Physicists are building a “mirror” that reflects light back in time

In astronomical observations from Earth, a “mirror” that reflects light in reversed chronological order may be valuable.EPA photo

Do you like the well-known Echo joke “Who’s King Weasel?” Try it on a time-reflecting pit, the answer won’t be “donkey!” , but “Read!” , as if you were playing a disc in reverse. By the way, the physicists did not build a well during their research, but rather a “mirror” that reflects electromagnetic waves – light – in an inverted time sequence. Or, more precisely: a six-meter board covered with metal threads and electronic switches.

“An ordinary mirror rotates left and right, and a phase coupling mirror, as we call it in practice, reverses time,” says physicist Carlo Bennaker of Leiden University, who was not involved in the research.

About the author
George Van Hal writes about astronomy, physics, and space travel. He has published books on everything from the universe to the smallest building blocks of reality.

Although such technologies have been around for some time, until now they have been limited to very narrow wavelength ranges, he says. As if your mirror only works on one very specific shade of color. In their new research, the physicists have achieved the same for light in a much wider range of wavelengths, a stepping stone to actually using these mirrors in practice.

“something magical”

“Make no mistake: As exciting as a time reversal may sound, this isn’t a time machine or anything,” says Benaker. At the same time, he describes what is possible with these mirrors as “something magical.”

The most famous application is used to remove disturbances from light. In experiments, you can then shine a beam of light through a cloudy object, so that the light scatters. “A glass of milk, for example,” he says. By letting the light fall on a mirror that reflects time, you can then eliminate the scattering of that light.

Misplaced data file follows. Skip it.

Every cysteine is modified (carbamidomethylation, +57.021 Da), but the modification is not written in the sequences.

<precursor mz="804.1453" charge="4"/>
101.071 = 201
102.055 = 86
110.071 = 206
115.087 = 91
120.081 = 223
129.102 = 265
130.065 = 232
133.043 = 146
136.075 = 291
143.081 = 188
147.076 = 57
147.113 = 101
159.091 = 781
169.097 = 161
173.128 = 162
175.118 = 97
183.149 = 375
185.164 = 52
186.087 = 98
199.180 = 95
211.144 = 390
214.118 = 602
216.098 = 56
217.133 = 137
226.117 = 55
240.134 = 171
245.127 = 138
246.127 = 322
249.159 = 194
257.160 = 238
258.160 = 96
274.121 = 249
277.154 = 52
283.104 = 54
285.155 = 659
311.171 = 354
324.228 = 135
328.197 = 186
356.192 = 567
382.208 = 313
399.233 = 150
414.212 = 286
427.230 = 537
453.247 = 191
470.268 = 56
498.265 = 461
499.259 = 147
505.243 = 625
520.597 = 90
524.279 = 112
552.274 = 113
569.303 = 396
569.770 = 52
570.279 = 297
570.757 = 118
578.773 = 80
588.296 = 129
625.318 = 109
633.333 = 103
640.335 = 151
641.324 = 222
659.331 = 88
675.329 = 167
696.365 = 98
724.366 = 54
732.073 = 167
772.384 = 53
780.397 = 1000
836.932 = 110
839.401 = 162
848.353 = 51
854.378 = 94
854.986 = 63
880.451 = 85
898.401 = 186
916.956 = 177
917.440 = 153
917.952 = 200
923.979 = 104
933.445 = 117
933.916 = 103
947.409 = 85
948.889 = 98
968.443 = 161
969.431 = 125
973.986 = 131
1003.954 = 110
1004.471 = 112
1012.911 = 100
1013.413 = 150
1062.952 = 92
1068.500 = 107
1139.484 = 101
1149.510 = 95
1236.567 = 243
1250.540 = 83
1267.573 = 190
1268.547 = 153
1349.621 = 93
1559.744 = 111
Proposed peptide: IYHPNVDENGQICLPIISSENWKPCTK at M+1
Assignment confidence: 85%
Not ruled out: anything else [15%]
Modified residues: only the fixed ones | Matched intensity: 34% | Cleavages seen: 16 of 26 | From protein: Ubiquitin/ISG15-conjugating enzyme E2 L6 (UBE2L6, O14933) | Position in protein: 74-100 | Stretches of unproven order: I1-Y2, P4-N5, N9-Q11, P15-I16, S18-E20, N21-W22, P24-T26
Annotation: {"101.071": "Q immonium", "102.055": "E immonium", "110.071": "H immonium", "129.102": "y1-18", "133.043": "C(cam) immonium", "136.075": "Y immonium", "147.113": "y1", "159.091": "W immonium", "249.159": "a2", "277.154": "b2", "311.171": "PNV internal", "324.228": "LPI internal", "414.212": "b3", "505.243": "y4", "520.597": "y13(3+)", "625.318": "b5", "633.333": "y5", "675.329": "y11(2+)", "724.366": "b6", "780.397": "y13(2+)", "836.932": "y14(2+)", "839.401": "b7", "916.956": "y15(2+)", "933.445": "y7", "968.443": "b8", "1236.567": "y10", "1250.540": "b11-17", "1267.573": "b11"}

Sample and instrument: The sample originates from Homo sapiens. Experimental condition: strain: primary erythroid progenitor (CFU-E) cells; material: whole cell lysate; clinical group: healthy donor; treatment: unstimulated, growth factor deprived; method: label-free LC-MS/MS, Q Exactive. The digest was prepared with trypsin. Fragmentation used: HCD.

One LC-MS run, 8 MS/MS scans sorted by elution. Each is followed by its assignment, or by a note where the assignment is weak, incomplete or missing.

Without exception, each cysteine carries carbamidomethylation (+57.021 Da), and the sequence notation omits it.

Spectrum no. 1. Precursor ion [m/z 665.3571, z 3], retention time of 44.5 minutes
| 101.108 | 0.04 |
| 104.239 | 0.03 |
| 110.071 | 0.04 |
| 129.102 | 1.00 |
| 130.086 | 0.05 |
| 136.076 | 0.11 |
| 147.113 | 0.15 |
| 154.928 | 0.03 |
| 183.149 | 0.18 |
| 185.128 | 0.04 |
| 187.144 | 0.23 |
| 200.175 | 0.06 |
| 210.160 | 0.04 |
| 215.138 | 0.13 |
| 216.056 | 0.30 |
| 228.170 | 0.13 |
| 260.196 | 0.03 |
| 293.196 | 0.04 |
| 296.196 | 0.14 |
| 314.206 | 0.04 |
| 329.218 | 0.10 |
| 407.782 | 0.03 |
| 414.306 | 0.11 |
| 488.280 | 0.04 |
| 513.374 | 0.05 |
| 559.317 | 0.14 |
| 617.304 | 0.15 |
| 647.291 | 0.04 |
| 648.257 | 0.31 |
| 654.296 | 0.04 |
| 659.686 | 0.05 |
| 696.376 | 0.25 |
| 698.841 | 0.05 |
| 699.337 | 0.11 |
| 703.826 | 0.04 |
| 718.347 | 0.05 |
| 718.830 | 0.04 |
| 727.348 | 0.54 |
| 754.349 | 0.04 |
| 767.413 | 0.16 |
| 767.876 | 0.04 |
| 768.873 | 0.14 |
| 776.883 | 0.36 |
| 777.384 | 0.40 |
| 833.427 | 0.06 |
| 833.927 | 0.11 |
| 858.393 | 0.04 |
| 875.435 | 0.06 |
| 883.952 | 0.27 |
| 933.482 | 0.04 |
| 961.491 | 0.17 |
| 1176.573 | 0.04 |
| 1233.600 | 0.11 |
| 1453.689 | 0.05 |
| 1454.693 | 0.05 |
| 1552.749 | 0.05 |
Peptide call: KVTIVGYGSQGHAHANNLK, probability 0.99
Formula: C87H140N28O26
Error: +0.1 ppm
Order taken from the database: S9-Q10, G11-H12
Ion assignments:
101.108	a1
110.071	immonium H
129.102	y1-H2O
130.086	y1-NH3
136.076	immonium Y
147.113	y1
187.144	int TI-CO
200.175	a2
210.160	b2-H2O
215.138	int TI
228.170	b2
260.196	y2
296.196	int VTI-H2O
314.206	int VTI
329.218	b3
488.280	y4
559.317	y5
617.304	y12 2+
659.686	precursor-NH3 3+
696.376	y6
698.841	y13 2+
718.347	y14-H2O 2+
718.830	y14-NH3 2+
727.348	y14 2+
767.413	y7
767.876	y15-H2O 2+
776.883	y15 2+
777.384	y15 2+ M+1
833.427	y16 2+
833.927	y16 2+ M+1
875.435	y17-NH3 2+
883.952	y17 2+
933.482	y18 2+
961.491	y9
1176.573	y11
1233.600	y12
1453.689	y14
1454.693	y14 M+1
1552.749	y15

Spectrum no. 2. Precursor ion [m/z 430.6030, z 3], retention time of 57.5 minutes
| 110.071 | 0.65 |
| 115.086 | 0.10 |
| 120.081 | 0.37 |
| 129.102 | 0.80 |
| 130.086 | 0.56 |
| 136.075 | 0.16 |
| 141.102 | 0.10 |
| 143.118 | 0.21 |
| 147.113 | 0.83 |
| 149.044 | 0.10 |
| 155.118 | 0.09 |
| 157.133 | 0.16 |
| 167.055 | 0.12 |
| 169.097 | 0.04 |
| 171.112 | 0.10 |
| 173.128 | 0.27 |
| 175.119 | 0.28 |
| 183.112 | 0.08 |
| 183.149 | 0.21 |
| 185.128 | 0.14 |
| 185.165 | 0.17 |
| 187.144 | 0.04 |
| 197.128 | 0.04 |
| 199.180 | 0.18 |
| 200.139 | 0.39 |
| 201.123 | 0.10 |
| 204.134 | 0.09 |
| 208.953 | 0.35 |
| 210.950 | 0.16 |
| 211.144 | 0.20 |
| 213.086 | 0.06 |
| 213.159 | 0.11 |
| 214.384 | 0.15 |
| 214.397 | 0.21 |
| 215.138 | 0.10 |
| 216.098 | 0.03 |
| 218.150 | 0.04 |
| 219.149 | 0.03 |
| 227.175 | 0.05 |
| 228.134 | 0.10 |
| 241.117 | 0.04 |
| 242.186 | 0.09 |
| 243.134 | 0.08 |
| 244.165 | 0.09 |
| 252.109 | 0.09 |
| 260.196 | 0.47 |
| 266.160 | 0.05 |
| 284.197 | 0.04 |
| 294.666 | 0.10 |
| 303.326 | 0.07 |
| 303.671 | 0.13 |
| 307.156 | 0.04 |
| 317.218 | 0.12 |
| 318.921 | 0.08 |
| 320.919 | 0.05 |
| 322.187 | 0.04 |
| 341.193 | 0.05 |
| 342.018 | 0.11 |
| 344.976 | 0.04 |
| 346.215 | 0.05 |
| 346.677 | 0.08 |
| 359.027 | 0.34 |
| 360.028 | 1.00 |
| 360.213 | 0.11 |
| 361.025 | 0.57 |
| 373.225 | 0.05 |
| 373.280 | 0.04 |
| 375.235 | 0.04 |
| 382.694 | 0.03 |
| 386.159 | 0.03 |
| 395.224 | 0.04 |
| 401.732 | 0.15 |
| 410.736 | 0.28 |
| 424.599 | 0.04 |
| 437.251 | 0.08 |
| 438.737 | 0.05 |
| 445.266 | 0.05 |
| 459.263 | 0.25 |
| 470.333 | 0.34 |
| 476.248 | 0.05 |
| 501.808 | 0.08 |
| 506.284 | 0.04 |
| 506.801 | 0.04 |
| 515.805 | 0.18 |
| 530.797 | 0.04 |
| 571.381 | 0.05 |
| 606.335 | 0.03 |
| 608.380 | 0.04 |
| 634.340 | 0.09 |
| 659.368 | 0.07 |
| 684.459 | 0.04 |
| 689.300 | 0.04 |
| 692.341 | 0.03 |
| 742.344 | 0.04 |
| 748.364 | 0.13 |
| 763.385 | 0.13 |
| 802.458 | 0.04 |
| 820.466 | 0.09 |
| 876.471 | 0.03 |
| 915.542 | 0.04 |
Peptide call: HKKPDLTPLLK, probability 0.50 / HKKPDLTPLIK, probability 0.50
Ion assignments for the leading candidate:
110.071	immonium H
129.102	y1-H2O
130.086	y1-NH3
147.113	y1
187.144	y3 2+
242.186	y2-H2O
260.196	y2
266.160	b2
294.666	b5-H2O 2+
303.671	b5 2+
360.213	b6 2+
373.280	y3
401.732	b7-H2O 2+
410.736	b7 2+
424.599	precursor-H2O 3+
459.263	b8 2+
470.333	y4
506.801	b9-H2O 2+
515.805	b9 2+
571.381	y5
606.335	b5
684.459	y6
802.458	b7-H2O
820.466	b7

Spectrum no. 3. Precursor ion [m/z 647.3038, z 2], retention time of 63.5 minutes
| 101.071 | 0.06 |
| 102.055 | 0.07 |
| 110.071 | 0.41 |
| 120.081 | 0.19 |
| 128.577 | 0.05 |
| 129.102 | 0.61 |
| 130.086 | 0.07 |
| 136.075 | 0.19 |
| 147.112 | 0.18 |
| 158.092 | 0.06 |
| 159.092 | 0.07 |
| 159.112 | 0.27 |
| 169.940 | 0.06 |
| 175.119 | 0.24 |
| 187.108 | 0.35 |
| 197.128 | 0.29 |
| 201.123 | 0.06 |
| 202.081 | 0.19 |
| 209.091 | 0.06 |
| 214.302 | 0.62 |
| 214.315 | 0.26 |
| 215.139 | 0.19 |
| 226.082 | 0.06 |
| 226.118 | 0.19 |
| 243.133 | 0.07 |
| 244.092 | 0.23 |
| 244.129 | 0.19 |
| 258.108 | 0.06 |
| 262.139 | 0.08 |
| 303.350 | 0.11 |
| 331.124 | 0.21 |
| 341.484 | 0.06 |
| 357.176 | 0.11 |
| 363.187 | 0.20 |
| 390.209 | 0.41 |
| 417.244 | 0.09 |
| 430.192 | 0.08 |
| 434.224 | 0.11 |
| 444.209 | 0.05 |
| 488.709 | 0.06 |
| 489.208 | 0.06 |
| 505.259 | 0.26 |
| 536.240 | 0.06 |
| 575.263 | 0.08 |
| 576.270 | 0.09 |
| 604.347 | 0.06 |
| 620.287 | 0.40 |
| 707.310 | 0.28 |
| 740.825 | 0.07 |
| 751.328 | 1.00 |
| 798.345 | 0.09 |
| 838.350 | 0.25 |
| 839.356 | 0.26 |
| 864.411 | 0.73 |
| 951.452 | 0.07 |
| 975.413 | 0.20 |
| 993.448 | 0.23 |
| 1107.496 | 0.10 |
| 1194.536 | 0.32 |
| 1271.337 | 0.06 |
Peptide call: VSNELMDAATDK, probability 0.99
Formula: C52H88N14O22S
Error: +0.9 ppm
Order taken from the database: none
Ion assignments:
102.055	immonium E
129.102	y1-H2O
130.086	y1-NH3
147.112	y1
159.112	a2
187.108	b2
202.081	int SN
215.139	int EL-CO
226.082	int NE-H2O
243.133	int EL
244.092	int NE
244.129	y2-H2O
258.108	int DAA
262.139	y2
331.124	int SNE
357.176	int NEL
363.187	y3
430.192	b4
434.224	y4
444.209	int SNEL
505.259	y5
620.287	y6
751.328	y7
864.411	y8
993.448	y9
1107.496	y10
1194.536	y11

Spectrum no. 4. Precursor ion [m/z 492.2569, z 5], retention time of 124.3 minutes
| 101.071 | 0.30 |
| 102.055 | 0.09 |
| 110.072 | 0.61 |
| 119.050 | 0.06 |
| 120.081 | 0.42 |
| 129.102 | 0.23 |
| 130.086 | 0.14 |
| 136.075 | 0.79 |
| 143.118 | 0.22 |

People often say: If only I could return the movie, undo this bug. Unfortunately, this isn’t possible with humans, but something similar can be done with light. In practice, this effect is useful, for example, for astronomical observations from Earth, when you need to rid light from the deep universe of interference from Earth’s atmosphere.

Red turns green

Although the physicists performed their experiment on light invisible to the naked eye, the result of the time mirror on ordinary light would be strange. Because the frequency of this light changes according to the technology used, you will see the colors reflected differently in these physicists’ time-reversing mirror: red becomes green, orange becomes blue and yellow appears magenta.

The fact that it has now succeeded for the first time in providing a time-reflection of a wide wavelength range is because the researchers made the mirror out of metamaterials. Such materials have counterintuitive optical properties that are also used in the development of “invisibility cloaks,” where they bend light around an object so that you can’t see something.

According to the researchers, the ability to manipulate electromagnetic waves with metamaterials not only in terms of their spatial motion, but also in time, could lead to more efficient radio communication and improved radar technology in the long term.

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Winton Frazier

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